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Other bacterial diseasesCat-scratch disease 

Other bacterial diseasesCat-scratch disease
Chapter:
Other bacterial diseasesCat-scratch disease
Author(s):

Michel Drancourt

DOI:
10.1093/med/9780198570028.003.0024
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date: 24 October 2020

Cat-scratch disease (CSD) is a worldwide zoonoses caused by infection with the bacterium, Bartonella henselae. The formal description of the disease by Debré in 1950 (Debré et al. 1950) corresponds to the most frequently diagnosed form of the disease. Cats are the main reservoir for B. henselae and transmission is via Ctniocephalides felis. Humans usually become infected after being scratched or bitten by a cat and is most frequently seen in children and young adults.

CSD is a self-limiting illness which often begins with a small papule developing at the site of cat scratch or bite within 3-14 days of the infection. Nearby lymph nodes, usually neck, axillary or groin, become swollen and can persist for several months. It may take up to 7 weeks for the enlarged lymph nodes to appear and individuals may not recall any cat scratch or bite. In healthy cases antibiotics are not indicated.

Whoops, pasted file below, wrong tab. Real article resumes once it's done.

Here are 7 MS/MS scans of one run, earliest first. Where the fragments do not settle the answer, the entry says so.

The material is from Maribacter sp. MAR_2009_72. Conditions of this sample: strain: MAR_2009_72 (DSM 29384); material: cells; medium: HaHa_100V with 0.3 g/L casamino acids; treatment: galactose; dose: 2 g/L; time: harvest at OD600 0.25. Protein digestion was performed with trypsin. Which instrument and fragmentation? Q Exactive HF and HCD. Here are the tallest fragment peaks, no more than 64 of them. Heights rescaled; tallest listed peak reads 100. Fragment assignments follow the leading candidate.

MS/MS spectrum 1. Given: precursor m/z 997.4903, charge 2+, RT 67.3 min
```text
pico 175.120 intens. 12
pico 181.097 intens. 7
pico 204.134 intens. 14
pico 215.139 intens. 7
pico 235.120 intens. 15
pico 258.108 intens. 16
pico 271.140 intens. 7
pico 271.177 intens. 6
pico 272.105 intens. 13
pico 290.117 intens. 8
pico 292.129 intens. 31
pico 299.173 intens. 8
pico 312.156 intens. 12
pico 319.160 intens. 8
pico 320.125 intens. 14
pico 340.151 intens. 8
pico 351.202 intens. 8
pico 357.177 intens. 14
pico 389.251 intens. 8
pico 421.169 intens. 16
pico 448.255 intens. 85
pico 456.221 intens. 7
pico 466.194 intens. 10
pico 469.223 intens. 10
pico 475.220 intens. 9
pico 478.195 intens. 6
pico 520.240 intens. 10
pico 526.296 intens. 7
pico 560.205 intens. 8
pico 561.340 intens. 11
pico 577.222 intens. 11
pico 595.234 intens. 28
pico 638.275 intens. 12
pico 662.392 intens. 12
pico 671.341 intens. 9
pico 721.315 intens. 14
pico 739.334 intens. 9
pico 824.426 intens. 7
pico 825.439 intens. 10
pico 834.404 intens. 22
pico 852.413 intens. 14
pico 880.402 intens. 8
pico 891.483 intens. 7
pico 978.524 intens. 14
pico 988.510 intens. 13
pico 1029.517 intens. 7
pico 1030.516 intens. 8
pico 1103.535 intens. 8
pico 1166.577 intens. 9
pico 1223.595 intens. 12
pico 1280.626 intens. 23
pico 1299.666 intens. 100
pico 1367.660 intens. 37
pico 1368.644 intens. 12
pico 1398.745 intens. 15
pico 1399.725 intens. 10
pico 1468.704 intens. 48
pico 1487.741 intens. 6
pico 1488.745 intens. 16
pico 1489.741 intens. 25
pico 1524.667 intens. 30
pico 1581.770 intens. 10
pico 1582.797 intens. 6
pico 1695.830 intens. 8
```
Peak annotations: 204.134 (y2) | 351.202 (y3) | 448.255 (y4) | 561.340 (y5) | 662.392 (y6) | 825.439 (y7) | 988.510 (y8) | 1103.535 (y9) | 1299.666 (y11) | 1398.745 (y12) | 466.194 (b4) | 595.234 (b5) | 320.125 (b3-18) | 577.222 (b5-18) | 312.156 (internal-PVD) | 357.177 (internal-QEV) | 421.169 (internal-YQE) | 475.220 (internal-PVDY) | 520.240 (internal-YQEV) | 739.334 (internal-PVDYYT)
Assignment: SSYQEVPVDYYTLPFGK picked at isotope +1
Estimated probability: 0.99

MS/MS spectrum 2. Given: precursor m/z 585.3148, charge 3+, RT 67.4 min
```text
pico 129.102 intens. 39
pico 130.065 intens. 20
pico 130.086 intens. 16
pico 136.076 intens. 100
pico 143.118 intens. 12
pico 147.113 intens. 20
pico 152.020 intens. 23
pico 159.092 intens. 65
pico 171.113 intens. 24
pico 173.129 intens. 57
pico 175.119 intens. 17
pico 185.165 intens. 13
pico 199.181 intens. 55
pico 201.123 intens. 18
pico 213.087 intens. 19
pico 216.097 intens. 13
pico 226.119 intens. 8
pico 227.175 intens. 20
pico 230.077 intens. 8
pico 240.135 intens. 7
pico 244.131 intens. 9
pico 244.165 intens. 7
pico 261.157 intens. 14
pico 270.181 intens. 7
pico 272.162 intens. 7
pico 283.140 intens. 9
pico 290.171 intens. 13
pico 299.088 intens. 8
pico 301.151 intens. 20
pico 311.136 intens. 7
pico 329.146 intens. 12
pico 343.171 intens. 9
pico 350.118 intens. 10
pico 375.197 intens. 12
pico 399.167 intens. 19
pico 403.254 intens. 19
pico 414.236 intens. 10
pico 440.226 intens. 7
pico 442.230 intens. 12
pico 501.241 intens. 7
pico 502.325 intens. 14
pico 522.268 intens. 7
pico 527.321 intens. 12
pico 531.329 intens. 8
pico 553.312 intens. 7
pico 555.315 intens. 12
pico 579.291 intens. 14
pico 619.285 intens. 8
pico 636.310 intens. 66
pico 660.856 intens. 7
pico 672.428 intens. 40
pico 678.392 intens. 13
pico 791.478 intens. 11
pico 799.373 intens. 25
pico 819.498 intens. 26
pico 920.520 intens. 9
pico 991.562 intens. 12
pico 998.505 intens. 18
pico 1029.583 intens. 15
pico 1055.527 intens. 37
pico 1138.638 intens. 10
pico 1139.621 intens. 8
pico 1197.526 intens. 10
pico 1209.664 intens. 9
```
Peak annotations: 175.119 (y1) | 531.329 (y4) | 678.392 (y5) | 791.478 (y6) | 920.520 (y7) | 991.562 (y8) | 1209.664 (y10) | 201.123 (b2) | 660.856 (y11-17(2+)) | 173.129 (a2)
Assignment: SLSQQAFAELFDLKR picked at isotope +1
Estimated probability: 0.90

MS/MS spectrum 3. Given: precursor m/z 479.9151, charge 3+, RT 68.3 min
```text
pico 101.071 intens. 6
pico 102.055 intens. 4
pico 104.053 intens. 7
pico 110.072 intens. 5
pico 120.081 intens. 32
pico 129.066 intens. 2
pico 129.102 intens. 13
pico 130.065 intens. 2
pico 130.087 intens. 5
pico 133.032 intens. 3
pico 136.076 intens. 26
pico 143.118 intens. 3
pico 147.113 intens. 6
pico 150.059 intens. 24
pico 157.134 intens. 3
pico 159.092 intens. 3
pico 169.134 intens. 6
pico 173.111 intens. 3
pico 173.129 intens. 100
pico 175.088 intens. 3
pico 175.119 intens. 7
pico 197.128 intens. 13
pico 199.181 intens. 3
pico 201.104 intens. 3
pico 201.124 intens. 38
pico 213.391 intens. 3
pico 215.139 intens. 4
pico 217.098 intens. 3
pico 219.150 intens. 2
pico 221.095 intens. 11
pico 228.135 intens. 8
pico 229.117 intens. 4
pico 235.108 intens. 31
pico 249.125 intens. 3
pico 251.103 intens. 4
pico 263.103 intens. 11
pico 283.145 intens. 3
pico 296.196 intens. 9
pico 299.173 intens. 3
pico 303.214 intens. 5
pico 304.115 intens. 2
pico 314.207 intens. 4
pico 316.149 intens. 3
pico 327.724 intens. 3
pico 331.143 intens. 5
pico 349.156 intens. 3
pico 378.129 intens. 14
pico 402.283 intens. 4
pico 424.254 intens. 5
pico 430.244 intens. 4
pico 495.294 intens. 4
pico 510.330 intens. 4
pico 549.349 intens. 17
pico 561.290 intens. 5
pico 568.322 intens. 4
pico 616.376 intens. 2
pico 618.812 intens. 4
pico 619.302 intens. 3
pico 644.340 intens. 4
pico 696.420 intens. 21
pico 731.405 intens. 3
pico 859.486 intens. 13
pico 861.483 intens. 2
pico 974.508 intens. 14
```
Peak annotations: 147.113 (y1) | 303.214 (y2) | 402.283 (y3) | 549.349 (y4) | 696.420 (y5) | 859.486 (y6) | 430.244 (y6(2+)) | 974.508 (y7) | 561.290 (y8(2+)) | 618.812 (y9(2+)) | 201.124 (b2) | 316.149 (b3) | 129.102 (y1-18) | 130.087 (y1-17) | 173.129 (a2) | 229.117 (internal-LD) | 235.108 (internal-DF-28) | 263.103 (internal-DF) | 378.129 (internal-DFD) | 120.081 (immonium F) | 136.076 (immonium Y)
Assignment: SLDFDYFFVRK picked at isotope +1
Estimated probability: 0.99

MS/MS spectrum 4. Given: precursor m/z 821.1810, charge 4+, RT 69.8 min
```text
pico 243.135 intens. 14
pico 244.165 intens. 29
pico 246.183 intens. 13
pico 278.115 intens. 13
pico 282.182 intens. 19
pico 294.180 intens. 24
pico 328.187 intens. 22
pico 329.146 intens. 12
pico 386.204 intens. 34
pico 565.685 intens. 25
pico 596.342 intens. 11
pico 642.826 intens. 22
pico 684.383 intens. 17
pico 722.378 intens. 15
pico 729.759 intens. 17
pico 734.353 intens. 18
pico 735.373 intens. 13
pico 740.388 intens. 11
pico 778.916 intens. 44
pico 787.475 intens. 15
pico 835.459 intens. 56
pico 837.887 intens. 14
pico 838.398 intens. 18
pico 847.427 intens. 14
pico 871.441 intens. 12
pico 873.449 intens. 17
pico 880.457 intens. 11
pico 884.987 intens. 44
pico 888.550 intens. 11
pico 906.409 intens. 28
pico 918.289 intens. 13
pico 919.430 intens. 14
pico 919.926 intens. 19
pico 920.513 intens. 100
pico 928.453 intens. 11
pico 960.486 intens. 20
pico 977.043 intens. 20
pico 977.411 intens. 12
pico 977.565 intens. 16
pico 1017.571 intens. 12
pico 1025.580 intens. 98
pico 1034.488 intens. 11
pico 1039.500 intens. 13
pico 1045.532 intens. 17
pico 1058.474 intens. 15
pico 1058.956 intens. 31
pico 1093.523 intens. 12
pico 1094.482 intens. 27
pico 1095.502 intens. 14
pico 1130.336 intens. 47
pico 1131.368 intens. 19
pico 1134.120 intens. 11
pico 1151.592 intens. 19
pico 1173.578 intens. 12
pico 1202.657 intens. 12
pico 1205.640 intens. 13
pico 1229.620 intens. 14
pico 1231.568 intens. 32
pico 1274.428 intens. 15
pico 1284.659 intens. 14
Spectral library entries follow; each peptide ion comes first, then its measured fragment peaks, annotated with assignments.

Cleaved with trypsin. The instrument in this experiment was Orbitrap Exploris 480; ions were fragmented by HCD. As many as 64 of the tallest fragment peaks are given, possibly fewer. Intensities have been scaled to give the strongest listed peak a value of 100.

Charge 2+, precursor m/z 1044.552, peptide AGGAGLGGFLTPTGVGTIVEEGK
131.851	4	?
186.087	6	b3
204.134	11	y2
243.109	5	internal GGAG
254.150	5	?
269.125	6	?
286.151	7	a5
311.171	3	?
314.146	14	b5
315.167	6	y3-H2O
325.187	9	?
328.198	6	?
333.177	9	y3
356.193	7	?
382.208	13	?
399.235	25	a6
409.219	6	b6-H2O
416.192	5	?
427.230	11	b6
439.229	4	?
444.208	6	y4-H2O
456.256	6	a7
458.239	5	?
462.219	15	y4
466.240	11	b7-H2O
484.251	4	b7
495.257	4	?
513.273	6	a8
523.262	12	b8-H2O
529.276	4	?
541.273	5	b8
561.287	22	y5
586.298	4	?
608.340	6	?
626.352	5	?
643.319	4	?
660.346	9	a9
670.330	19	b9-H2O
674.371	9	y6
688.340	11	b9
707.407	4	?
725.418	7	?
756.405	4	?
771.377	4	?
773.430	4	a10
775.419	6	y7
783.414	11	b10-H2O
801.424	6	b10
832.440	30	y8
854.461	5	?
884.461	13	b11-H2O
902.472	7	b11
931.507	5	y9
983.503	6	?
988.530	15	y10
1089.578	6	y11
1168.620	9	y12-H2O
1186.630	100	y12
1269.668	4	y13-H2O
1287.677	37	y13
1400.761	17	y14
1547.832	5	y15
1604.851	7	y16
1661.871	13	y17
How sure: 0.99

About 5-10% of patients may develop other forms of CSD including eye infection characterised by conjunctivitis and swollen lymph nodes, rash, liver and spleen enlargement, and more rarely encephalitis. Immunosuppresed patients may develop more severe disease, such as bacillary angiomatosis.

General advice for preventing CSD includes avoiding rough play with cats, particularly kittens. Cat scratches and bites should be washed immediately with water and soap and cats should not be allowed to lick open wounds.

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